Nurses Leading with Care by Reaching Beyond their Walls

This month we honor our nurses who go outside their clinics for patient care. We also highlight the nurses presenting during CHI@Home Year of the Nurse 2020: Leading with Care Into the Future Education Session.

Working upstream to address the patient and the system

Courtney Pladsen, DNP, FNP, RN
Clinical Director
National Health Care for the Homeless Council
Portland, ME

Seventeen out of every 10,000 people in the United States were experiencing homelessness on a single night in January 2019 during HUD’s Annual Point-in-Time Count. These 567,715 people represent a cross-section of America- through every region of the country, family status, gender category, and racial/ethnic group. While Courtney Pladsen can’t help all these 567,715 people, she tirelessly takes care of Portland, Maine’s homeless population.

As a Nurse Practitioner, Courtney has spent the past eight years working at federally qualified health centers. For the past 2 years she has worked at Greater Portland Health’s Healthcare for the Homeless Clinic, a community health center providing primary, substance use, and mental health care.  Courtney recognizes coming into a health care facility can often be overwhelming for some patients. Greater Portland Health partners with the Milestone Recovery outreach team and they goes out in a van in the field to find unhoused patients. She visits encampments, woods, and drives around the streets. “I literally meet them where they are. I want to be sure the walls aren’t a barrier,” she said.  Once she locates her patients, she and other medical staff work to build relationships and provide much needed medical care. By decreasing the barriers to care, this develops a trusting relationship and makes it less overwhelming to access care at the health center.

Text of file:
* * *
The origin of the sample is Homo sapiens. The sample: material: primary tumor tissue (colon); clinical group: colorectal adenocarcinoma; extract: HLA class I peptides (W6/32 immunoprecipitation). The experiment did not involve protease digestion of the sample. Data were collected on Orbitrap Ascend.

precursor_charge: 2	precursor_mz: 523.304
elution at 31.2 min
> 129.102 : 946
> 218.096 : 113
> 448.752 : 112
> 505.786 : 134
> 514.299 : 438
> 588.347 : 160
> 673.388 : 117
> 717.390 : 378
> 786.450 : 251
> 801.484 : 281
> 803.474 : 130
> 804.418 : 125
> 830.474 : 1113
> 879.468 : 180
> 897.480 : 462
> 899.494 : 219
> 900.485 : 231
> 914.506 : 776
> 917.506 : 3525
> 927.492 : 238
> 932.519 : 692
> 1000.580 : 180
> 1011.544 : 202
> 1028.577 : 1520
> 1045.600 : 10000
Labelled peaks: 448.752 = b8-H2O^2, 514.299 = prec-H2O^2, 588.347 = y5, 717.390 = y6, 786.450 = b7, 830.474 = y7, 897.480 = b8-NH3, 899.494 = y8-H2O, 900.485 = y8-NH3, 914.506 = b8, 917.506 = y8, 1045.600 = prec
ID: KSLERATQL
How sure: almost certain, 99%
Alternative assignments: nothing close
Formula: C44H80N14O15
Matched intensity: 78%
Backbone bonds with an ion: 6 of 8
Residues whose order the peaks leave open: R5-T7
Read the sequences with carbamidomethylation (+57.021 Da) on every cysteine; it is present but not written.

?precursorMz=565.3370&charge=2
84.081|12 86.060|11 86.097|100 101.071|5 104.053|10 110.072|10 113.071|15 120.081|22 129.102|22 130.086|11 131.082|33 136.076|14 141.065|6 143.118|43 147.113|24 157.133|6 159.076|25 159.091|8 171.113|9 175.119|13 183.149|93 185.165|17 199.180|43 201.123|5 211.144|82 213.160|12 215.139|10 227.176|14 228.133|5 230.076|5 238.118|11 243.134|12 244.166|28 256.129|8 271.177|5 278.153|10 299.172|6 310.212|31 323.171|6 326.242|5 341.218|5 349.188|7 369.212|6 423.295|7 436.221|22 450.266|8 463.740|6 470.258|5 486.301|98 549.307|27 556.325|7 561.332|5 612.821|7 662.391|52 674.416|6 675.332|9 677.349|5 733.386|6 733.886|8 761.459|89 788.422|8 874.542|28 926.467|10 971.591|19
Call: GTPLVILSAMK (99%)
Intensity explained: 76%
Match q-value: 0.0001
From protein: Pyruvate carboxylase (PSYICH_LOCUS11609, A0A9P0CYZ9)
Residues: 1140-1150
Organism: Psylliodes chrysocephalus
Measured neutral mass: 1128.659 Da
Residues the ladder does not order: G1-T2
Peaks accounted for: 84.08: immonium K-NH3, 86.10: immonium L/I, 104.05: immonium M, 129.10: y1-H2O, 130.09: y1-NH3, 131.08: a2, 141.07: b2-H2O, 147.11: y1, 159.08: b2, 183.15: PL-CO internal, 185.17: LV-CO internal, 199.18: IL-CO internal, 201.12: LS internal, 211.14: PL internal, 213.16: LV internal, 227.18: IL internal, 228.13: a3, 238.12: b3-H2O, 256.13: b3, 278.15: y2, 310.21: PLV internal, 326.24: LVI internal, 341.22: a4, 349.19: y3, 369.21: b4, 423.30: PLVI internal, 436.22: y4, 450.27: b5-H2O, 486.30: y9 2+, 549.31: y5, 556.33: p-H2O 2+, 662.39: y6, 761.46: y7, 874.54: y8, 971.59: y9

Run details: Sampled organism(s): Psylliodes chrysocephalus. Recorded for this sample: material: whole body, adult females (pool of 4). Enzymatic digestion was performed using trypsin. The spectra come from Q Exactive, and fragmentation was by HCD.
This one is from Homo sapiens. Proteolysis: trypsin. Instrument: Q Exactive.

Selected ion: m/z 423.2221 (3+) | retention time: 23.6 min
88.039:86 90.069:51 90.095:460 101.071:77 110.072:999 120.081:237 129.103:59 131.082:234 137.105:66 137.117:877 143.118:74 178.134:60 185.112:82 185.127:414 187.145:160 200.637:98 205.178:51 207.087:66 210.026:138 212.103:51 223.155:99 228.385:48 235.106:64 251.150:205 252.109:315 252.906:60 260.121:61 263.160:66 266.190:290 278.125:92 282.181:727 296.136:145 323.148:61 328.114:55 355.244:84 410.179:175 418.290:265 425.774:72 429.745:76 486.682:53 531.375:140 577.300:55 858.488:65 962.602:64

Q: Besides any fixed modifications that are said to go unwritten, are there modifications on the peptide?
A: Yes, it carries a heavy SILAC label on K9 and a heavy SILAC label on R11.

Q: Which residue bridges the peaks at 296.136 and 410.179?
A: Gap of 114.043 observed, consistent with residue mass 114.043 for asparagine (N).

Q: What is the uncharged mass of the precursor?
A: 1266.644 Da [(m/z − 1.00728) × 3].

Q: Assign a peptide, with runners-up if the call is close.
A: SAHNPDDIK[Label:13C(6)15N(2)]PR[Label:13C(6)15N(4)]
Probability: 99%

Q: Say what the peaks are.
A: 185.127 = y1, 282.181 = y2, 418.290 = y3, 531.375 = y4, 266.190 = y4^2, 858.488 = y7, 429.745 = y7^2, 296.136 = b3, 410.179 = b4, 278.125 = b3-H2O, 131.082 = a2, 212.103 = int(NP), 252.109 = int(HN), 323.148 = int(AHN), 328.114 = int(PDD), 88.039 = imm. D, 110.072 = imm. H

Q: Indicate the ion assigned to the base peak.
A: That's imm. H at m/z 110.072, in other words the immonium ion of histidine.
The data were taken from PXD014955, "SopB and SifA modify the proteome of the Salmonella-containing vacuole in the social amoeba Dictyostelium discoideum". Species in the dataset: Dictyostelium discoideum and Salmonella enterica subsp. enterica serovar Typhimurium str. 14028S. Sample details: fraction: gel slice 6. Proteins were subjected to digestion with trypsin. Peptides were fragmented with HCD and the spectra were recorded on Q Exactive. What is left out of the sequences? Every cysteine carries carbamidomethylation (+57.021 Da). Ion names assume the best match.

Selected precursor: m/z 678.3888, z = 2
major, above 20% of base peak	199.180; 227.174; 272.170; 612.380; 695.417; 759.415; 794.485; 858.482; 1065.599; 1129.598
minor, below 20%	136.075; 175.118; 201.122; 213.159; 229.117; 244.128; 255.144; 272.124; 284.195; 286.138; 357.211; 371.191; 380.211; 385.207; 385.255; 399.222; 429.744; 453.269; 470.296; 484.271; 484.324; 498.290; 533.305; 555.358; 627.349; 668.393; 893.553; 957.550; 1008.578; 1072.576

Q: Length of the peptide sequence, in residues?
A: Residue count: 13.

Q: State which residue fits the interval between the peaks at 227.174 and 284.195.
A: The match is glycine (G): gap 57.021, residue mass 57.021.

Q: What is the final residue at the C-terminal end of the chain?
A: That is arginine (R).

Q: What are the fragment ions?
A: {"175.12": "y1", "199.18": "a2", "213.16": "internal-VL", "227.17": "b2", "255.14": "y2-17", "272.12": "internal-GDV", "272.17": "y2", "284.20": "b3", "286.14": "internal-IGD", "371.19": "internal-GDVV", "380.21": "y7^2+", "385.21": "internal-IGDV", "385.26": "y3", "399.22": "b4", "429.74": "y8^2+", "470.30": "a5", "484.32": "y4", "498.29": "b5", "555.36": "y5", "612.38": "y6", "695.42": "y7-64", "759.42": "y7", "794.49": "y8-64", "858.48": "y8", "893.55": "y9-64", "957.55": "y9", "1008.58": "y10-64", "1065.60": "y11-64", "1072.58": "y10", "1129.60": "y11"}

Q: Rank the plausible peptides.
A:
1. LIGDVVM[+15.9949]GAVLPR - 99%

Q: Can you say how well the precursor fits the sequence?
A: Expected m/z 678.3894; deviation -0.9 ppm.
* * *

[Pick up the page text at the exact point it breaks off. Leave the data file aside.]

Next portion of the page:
Her work has been especially challenging these past few months. “COVID-19 has just exacerbated the inequities in our health system,” Courtney said. Almost half the Black people in Maine are immigrants, the highest share in the nation. She notes that in Maine, where Black individuals represent only 2 percent of the population, they represent 22 percent of those who have tested positive for COVID-19. The reasons, Courtney explained are compounded by systemic racism, densely populated shelters, front line jobs with no job security, and limited access to health care. COVID-19 has also increased the existing opioid crisis by fueling social isolation and anxiety. The number of overdose deaths in Maine have increased in the first quarter of 2020 compared to 2019. Providing medical, mental health, and substance use treatment with a health equity focus for Pladsen has been more important now than ever.

Courtney approaches advocacy as an essential piece of her work. In 2019 Courtney helped advocate for a bill by testifying before the state legislature to pair funding for substance use treatment with housing. This bill became law and Greater Portland Health, in partnership with the social service organization Preble Street, was awarded the grant. “The advocacy of our organizations that you ‘cannot have recovery without housing, because Housing is Healthcare” was a powerful message and ultimately we were heard. These partners will launch this program this fall that will provide much needed substance use treatment and housing for our patients, “ she said.

Courtney is ready for her next challenge. She accepted a position as the Clinical Director at the National Health Care for the Homeless Council. In this role she will be supporting the over 230 Health Care for the Homeless clinics across the country through research, policy/advocacy, technical assistance, and education. As she steps into this national role she will happily keep her roots in Portland, Maine and continue to see patients at Greater Portland Health one day a week. Her ultimate goal is to put herself out of a job. She explains, “I hope that one day that we will see the end of chronic homelessness, and that health care for the homeless will no longer be necessary”. She will continue her advocacy and working towards system change until this is realized.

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